During World War II, Germany was inferior to the Allies in terms of the total stocks of accumulated chemical warfare agents.
At the same time, the high level of development of the German chemical industry and the presence of an excellent theoretical base allowed German chemists to make a breakthrough in the field of chemical weapons in the late 1930s.
In the course of research on the creation of means to combat insects, the most deadly type of toxic substances in service was discovered - nerve poisons. Initially, it was possible to synthesize a substance later known as "Tabun". Later, even more poisonous substances were created and produced on an industrial scale: "Zarin" and "Soman".
Fortunately for the allied armies, the use of toxic substances against them did not take place.
Germany, doomed to defeat in the war by conventional means, did not try to turn the tide of the war in its favor with the help of the latest chemical weapons. For this reason, the German MLRS used only high-explosive, incendiary, smoke and agitation mines for firing.
Tests of the 150-mm six-barreled mortar and rocket mines began in 1937. And by the beginning of 1940, the "Fog thrower" was brought to the required level of combat readiness.
This weapon was first used by the Germans during the French campaign. In 1942 (after entering service with the 28/32 cm Nebelwerfer 41 MLRS), the installation was renamed 15 cm Nb.W. 41 (15 cm Nebelwerfer 41).
The installation was a package of six tubular guides with a length of 1300 mm, combined into a block and mounted on a converted carriage of a 37-mm anti-tank gun 3,7 cm Pak 35/36.
The rocket mortar had a vertical guidance mechanism with a maximum elevation angle of 45 ° and a swivel mechanism that provided a 24 ° horizontal firing sector. In the combat position, the wheels were hung out, the carriage rested on the bipod of the sliding beds and the folding front stop. Loading took place from the breech. Sometimes, for better stability when firing from launchers, the wheel drive was dismantled.
German designers managed to create a very light and compact rocket launcher. The combat weight in the equipped position reached 770 kg, in the stowed position this figure was equal to 515 kg. For short distances, the installation could be rolled by the forces of calculation. The volley lasted about 10 seconds. A well-functioning crew of 5 people could reload a gun in 90 seconds.
After aiming the mortar at the target, the crew went into cover and, with the help of the launch unit, fired in series of 3 mines. The ignition of the electric igniter at start occurs remotely from the battery of the vehicle towing the installation.
For firing, 150-mm turbojet mines were used, which had a very unusual device for their time.
The war charge, which consisted of 2 kg of TNT, was located in the tail section, and in the front - a solid-fuel jet engine with a fairing, equipped with a perforated bottom with 28 nozzles inclined at an angle of 14 °. The stabilization of the projectile after launch was carried out due to rotation at a speed of about 1000 revolutions per second, provided by inclined nozzles.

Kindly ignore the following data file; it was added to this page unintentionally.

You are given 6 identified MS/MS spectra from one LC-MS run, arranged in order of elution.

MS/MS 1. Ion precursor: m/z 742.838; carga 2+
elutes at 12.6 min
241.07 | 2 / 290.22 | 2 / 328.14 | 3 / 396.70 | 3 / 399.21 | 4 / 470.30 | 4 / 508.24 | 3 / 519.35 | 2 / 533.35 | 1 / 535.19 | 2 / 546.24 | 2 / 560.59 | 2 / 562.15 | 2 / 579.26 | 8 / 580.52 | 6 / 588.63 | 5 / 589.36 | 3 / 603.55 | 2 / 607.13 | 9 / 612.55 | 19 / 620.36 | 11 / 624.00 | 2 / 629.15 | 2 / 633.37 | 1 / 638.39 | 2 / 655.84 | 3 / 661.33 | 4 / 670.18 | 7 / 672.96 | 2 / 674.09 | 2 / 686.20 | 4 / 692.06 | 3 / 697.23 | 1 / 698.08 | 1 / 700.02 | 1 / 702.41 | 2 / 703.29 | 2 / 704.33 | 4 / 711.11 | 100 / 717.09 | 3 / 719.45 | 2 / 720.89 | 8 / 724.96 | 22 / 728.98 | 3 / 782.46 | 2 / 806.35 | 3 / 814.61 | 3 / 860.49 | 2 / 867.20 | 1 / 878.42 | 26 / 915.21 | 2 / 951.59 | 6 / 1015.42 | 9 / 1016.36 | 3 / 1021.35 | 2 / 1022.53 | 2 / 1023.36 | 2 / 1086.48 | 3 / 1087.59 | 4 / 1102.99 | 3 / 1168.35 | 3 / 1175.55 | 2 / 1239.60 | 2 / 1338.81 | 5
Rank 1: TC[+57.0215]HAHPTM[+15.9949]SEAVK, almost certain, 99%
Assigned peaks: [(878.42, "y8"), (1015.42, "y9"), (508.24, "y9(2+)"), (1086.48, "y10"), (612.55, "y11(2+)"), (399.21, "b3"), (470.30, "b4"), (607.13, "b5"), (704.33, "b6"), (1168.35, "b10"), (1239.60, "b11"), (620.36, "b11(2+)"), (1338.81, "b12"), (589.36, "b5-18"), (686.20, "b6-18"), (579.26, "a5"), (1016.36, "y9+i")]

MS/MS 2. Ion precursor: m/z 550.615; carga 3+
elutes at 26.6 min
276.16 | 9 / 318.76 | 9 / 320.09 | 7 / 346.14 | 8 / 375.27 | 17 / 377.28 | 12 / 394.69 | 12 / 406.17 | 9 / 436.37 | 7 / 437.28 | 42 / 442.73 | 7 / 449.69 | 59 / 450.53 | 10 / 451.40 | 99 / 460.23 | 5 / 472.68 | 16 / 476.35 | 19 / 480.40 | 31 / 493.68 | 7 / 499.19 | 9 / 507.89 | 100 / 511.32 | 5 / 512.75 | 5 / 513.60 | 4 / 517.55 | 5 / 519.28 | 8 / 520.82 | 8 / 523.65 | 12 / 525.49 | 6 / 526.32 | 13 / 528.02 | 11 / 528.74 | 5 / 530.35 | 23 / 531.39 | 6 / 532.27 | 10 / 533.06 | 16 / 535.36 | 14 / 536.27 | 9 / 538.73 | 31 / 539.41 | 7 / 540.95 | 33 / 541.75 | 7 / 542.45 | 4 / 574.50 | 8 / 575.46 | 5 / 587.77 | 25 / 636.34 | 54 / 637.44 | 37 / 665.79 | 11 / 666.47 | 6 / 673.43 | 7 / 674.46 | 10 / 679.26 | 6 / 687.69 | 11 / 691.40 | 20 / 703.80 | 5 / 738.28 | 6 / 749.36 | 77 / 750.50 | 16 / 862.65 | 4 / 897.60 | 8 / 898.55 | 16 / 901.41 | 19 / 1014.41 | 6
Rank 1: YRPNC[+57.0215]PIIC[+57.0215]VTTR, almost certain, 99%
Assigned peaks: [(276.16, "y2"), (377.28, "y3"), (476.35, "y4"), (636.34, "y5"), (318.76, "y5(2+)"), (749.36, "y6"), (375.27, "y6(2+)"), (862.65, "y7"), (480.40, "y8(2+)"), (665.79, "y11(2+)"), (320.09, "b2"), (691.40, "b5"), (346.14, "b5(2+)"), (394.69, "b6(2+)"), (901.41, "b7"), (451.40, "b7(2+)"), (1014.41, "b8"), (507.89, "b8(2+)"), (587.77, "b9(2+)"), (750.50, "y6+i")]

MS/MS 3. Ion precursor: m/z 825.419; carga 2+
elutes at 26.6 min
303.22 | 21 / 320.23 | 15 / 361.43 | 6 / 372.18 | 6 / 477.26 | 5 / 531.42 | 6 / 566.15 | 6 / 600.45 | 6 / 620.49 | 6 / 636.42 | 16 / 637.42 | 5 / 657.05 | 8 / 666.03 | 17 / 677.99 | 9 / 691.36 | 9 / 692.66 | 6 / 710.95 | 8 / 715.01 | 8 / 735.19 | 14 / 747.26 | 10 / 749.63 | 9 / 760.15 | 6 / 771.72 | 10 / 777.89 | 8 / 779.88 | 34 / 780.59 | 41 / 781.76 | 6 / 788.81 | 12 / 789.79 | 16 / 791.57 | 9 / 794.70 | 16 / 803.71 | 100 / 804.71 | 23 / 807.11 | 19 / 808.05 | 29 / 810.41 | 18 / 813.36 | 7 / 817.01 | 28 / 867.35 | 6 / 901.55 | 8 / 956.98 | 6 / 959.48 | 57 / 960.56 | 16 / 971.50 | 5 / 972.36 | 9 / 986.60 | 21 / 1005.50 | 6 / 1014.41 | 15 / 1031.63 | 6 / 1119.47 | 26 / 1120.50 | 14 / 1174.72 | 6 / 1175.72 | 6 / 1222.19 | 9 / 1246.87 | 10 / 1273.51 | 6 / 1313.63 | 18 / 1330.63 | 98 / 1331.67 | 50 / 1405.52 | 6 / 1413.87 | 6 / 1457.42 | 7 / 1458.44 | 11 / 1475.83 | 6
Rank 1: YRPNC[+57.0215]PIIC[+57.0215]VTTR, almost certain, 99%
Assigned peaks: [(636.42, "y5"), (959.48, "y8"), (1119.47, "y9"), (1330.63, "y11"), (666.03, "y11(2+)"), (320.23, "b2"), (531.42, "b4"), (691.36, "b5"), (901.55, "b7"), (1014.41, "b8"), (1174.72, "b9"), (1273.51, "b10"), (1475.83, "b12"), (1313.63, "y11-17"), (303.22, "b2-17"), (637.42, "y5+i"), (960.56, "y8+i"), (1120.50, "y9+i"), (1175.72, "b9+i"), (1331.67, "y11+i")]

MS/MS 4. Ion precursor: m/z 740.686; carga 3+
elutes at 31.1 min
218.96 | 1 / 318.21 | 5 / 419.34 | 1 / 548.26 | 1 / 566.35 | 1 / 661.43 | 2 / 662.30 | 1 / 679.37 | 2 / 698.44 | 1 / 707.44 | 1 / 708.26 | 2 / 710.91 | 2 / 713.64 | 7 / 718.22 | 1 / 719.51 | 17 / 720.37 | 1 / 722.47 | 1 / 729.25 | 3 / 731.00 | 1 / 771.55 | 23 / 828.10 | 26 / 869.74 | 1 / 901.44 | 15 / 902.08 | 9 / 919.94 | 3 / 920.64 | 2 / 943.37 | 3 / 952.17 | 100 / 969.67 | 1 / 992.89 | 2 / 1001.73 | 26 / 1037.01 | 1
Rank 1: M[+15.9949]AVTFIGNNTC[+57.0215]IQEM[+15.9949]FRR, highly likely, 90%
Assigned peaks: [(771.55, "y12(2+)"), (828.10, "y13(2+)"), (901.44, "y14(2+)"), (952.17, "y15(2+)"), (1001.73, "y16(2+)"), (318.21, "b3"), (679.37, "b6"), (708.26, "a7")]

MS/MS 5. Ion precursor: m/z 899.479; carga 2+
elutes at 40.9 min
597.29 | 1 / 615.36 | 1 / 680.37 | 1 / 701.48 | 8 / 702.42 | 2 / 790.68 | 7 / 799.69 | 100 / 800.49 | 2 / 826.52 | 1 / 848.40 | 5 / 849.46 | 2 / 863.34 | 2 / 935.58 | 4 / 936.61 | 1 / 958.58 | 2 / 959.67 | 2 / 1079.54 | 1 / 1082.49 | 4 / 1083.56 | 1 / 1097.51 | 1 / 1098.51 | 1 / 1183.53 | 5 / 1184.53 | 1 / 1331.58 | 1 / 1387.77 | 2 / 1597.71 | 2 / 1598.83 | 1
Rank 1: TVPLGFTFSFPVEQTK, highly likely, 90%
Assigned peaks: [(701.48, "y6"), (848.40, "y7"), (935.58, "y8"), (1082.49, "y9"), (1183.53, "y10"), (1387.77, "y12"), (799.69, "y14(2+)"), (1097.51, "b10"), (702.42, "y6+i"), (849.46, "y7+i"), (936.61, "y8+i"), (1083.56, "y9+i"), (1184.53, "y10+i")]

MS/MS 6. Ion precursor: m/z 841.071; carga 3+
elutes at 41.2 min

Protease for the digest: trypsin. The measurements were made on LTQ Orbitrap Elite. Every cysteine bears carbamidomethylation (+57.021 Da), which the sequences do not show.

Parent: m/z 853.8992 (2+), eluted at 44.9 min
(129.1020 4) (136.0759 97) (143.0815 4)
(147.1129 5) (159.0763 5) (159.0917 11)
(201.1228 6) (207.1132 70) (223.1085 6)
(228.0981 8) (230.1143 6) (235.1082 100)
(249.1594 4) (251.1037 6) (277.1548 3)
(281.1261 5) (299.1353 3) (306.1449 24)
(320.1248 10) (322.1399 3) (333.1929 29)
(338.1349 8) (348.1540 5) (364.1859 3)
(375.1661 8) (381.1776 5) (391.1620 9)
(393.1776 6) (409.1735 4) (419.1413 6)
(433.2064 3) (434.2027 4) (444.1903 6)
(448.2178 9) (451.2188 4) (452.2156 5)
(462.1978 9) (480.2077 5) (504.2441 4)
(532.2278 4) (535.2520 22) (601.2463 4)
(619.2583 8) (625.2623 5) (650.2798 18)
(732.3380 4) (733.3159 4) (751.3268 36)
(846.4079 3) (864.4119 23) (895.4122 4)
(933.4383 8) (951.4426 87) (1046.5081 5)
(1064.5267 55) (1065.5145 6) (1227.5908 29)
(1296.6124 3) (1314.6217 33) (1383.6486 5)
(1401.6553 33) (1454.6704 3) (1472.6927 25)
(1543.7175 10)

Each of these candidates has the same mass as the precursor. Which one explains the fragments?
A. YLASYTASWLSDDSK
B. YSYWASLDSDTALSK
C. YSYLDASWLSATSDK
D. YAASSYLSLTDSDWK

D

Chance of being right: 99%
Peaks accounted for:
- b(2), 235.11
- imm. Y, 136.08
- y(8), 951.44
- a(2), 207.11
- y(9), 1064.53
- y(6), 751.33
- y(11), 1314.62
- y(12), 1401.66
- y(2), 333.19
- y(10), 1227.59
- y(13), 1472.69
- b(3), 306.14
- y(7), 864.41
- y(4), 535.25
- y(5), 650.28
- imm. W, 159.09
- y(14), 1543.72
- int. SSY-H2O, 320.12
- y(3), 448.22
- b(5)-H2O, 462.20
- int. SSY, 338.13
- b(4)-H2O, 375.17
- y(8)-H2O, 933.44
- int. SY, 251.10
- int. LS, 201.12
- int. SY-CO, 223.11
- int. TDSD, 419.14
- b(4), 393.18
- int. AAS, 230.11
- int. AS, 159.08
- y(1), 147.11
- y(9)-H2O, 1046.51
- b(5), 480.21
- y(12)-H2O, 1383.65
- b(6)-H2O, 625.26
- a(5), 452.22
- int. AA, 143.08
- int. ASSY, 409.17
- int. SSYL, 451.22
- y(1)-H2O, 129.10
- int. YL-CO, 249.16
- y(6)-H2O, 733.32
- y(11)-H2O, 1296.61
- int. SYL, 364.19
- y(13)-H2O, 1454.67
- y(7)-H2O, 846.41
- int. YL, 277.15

The main difference between the German 15 cm Wurfgranete rocket mine from the Soviet M-8 and M-13 missiles was the method of stabilization in flight. The turbojet projectiles had a higher accuracy, since this stabilization method also made it possible to compensate for the eccentricity of the engine thrust. In addition, shorter guides could be used. Since, unlike the missiles stabilized by the tail, the effectiveness of stabilization did not depend on the initial speed of the missile. But due to the fact that part of the energy of the outflowing gases was spent on unwinding the projectile, the firing range was shorter than that of a feathered rocket.
The maximum range of a high-explosive fragmentation rocket with a launch weight of 34,15 kg was 6700 m. The maximum flight speed was 340 m / s. The Nebelwerfer had a very good accuracy for a MLRS of that time.
At a distance of 6000 m, the dispersion of shells along the front was 60–90 m, and at a range of 80–100 m. The dispersal of lethal fragments during the explosion of a high-explosive fragmentation warhead was 40 meters along the front and 15 meters ahead of the place of the rupture. Large fragments retained their lethal force at a distance of more than 200 m.
The relatively high firing accuracy made it possible to use rocket mortars to fire not only area targets, but also point targets. Although, of course, with significantly less efficiency than a conventional artillery piece.
At the beginning of 1942, the Wehrmacht had three regiments of rocket launchers (three divisions in each), as well as nine separate divisions. The division consisted of three fire batteries, 6 units each.
Since 1943, batteries of 150-mm rocket launchers began to be included in the light battalions of artillery regiments of infantry divisions, replacing 105-mm field howitzers in them. As a rule, one division had two batteries of MLRS, but in some cases their number was increased to three. In total, the German industry produced 5283 15 cm Nb.W. 41 and 5,5 million high-explosive and smoke mines.